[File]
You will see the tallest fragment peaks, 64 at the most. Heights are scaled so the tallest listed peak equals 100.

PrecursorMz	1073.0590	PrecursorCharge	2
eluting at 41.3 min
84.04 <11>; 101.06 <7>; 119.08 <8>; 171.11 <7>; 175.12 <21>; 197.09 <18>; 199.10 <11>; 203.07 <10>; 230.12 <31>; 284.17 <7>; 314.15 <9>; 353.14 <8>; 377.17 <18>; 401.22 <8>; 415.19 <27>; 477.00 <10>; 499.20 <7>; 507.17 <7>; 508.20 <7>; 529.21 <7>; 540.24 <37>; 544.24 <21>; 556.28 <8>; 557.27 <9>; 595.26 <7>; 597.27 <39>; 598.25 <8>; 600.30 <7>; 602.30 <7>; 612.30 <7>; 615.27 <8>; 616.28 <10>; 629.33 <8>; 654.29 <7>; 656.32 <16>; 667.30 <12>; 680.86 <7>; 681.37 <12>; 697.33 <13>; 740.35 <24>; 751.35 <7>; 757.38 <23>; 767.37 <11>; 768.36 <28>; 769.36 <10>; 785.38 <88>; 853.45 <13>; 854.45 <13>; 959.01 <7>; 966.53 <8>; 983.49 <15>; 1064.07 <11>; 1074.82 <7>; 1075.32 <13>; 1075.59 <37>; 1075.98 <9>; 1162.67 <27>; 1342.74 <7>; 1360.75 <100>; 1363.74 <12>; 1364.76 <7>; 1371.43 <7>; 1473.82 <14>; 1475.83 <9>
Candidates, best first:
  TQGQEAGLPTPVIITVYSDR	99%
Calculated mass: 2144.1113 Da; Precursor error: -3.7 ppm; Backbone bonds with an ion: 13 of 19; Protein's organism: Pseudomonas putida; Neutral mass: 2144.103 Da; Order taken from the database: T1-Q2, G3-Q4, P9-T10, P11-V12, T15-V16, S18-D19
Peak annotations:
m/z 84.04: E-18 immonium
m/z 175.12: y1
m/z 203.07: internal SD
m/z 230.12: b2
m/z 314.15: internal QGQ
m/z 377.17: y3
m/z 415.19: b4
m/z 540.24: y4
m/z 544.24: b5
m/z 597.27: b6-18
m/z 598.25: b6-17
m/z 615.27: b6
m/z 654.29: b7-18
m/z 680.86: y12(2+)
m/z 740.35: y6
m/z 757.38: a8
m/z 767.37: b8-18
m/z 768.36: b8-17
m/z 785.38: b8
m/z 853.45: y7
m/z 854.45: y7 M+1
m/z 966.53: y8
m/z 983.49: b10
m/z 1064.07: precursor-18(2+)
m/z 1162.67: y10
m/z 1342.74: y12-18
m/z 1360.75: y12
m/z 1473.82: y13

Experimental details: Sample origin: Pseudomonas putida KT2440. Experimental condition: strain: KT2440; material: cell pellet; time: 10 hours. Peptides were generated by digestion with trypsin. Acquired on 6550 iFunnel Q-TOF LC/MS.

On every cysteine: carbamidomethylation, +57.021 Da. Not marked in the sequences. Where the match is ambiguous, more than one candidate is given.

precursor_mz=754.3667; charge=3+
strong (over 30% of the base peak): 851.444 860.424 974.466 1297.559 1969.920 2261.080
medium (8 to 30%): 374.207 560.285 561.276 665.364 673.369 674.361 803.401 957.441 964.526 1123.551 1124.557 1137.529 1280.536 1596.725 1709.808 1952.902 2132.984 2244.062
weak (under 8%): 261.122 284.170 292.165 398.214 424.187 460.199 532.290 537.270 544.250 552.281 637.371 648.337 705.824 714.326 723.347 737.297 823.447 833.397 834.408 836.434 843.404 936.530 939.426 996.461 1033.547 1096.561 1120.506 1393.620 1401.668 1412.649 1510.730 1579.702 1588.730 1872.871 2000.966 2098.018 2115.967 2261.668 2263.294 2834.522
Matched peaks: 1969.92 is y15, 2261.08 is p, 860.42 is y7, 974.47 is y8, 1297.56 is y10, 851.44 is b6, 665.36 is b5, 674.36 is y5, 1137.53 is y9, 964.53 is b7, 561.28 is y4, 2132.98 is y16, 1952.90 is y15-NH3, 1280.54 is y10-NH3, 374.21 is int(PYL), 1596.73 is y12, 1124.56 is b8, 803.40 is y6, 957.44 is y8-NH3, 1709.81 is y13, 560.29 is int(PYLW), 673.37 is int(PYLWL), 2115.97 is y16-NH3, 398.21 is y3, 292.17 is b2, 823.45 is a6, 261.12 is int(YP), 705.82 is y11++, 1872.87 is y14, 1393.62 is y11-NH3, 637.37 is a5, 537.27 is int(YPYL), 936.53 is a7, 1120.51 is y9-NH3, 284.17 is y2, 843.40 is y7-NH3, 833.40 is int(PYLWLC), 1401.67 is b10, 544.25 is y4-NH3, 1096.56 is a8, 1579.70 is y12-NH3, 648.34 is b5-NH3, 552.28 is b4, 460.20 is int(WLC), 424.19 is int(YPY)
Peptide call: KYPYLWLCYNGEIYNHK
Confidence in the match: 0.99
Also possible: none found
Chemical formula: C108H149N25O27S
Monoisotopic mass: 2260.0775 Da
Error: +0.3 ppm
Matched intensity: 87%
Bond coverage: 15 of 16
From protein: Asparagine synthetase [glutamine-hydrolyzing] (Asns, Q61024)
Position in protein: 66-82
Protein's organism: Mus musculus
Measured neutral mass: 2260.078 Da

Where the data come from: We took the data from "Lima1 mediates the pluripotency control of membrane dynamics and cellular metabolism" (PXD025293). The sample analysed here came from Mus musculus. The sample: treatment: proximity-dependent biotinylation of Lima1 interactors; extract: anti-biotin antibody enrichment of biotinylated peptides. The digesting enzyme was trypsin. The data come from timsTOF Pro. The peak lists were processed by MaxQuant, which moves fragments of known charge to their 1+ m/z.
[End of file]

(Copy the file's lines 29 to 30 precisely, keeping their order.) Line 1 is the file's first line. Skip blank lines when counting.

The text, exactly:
m/z 854.45: y7 M+1
m/z 966.53: y8